Reasons Why Your Furnace Might Be Leaking

Is Your Furnace Leaking Water?

That a furnace could leak water may seem surprising. An issue like this is what a lot of people would expect from a water heater - not a furnace. Yet here you are, standing in front of your furnace, watching a pool of water collect on the floor around it. So what’s the deal?

Diagnosing the Leak

Before you start getting your hands dirty, don’t be afraid to contact a professional to assist. When it comes to something as vital as your furnace, it’s better not to take your chances. (Especially during Ontario winters.) If you do choose to DIY, it’s best to start with a proper diagnosis of the problem. A genuine understanding of your furnace and the issue at hand will make it quicker and easier for a repair person to diagnose and fix your problem.

What Type of Furnace Do I Have?

If you’re not already sure what type of furnace you’re dealing with, check the exterior of the unit or your owners manual. If you still aren’t sure about the make and model of your furnace, check your sale documents for the home.

This is a very important first step, as the problem will vary depending on what kind of furnace you have. Here are a few common causes of leakage for both high-efficiency and standard furnaces. 

High-Efficiency Furnaces

If you have a high-efficiency furnace, it should be equipped with a cool exhaust, which causes condensation to form. (You can tell whether your furnace is high-efficiency by checking that the vent pipe is made of PVC.) 

Usually, the condensation in high-efficiency furnaces gets channelled into a floor drain. If you have a leak, it could be because the tubing for the condensation has become clogged or cracked. Alternatively, it could be that the condensate pump - which carries the condensation away from the furnace - has malfunctioned.

If that’s not the issue, unfortunately, you could have a fairly expensive fix on your hands - one that may even cost you the price of a new furnace. It could be your secondary heat exchanger that’s expired, which is a significant cause for concern. 

If a heat exchanger is damaged, it could leak carbon dioxide, putting your health at serious risk. Contact a licensed professional as soon as possible to have this issue assessed if you suspect this is the cause.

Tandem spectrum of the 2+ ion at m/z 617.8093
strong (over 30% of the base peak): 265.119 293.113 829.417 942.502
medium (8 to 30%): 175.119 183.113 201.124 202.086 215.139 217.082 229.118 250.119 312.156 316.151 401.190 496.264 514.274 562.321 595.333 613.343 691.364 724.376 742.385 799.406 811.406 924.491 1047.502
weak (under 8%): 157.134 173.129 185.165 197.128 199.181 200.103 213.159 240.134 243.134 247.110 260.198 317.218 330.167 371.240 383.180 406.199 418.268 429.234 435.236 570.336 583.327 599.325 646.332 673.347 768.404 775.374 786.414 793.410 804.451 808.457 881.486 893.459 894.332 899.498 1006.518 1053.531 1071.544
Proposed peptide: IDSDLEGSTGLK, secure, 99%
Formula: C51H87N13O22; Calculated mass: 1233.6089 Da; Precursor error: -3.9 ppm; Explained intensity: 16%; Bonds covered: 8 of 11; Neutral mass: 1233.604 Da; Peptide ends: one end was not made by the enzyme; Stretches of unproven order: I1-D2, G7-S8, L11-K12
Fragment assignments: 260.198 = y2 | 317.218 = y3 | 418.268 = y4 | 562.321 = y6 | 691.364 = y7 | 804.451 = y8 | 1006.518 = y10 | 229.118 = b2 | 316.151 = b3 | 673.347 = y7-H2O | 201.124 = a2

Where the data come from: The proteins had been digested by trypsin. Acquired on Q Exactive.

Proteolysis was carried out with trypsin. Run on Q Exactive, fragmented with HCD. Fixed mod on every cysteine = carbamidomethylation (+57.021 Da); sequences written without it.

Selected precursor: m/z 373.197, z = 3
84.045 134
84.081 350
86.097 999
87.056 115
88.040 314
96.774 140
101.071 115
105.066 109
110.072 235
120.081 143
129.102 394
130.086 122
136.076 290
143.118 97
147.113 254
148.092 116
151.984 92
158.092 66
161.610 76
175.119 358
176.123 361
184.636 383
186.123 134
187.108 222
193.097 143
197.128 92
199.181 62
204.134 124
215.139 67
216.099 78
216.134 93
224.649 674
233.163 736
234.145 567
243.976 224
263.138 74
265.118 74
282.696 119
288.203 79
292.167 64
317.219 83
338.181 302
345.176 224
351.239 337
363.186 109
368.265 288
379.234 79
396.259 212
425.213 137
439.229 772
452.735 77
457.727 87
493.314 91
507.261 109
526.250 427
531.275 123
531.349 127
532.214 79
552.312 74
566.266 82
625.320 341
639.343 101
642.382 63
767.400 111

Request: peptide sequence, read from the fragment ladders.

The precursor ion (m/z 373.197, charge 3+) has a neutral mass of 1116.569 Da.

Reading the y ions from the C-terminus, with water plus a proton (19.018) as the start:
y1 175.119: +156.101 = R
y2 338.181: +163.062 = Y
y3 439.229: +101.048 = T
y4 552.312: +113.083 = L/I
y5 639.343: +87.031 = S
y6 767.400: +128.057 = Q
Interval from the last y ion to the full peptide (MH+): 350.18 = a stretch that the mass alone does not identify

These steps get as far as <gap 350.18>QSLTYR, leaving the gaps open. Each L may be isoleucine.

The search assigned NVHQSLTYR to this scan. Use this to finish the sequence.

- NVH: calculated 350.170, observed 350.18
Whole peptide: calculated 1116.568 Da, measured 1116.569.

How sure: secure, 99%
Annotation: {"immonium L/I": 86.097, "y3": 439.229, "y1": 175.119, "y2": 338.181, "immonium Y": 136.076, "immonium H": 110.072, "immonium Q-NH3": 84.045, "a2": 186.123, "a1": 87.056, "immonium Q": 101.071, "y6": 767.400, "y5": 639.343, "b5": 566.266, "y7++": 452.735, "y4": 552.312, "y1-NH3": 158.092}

Standard Furnaces

If you have a standard furnace rather than a high-efficiency model, condensation isn’t likely to be an issue. However, If you do discover condensation, this may indicate that the flue pipe was not correctly sized. The hot exhaust may be cooling and condensing within the pipe, then travelling back into the furnace and leaking onto the floor. If this is the case, it’s best to seek professional help, as the residual chemicals found in exhaust can be very dangerous.

Either Type of Furnace

Some common issues between both types of furnaces include internal drain system problems or humidifier clogs

If your furnace shares an internal drain system with your air conditioner, there could be a clog somewhere along the way that is trapping water and forcing it into the furnace. This is a serious issue that requires immediate repair - do not put it off!

Alternatively, the leak could be an issue with your furnaces built-in humidifier. If your furnace does have a built-in humidifier, the culprit may be a clog or a leak. Check the humidifier to see what you can find - it should be easy to spot on the exterior of the furnace, regardless of what type of furnace you have. If you’re unsure of whether your furnace has a humidifier, or if the location isn’t obvious, call a professional to help determine the cause of your leak.

Protect Your Home

Water leaks can cost you a lot of money if they’re not dealt with promptly. An unchecked furnace leak could result in mould, rotting wood floors, damaged wallpaper, ruined carpet, and more. Schedule a furnace maintenance check once a year to stay on top of potential problems. 

And don’t forget to contact Mr. Furnace for all your furnace emergencies. We’re here whenever you need us - 24/7, 365.